NEW ORLEANS - Pronouncing street names in New Orleans is not only challenging, it can get downright ugly when one person is insistent that there's only one correct way to pronounce Euterpe.
But fortunately, according to Tulane Professor Richard Campanella, "language is fluid," and everyone needs to calm down when it comes to pronouncing street names in the Crescent City.
"A pronunciation is variable and I would recommend that people would find beauty in that rather than resist it and insist that there's really only one correct way," Campanella said.
The streets named after the nine Greek Muses in the Garden District and Uptown can seem like they're impossible to pronounce.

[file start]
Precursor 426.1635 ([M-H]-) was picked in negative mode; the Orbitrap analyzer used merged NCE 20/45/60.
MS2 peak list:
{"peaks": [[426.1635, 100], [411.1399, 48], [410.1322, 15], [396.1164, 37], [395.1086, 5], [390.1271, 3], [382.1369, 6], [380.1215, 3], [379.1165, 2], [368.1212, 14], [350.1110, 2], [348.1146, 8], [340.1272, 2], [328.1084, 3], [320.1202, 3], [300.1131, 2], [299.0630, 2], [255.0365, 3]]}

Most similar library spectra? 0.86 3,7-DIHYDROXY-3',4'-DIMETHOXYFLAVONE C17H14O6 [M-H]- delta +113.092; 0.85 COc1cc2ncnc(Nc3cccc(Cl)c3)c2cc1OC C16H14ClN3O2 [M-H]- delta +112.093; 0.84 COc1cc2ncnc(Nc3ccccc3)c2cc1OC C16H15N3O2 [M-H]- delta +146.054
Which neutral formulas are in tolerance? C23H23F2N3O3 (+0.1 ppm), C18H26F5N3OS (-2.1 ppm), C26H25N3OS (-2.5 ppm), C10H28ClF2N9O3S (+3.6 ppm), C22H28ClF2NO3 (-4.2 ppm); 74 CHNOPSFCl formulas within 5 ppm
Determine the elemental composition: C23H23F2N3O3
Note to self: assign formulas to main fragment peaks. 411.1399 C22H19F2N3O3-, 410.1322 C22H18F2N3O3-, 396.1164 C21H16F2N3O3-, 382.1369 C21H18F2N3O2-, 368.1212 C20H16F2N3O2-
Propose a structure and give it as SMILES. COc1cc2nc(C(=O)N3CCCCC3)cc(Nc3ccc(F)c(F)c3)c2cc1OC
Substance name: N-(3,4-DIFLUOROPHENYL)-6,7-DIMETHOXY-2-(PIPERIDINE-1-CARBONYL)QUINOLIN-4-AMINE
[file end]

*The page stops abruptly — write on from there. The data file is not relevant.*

Over the years, the pronunciation of some of these names has changed with time.
What started as the true Greek pronunciation has evolved into a New Orleanian way, but if you watch the video above, you can learn both!
New Orleans city planner Barthelemy Lafon designed the streets in 1810 when Ancient Greek style was the style. Lafon wanted to name nine particular streets after the Greek goddesses of inspiration.
Here are the names of the 9 Muses streets and what they mean:
- Urania, the Muse of astronomy
- Thalia, the Muse of comedy and of playful and idyllic poetry
- Euterpe, the Muse of tragedy
- Calliope, the Muse of epic poetry
- Clio, the Muse of history
- Erato, the Muse of love poetry and mimicry
- Melpomene, the Muse of tragedy
- Terpsichore, the Muse of dancing
- Polyhymnia, the Muse of sacred poetry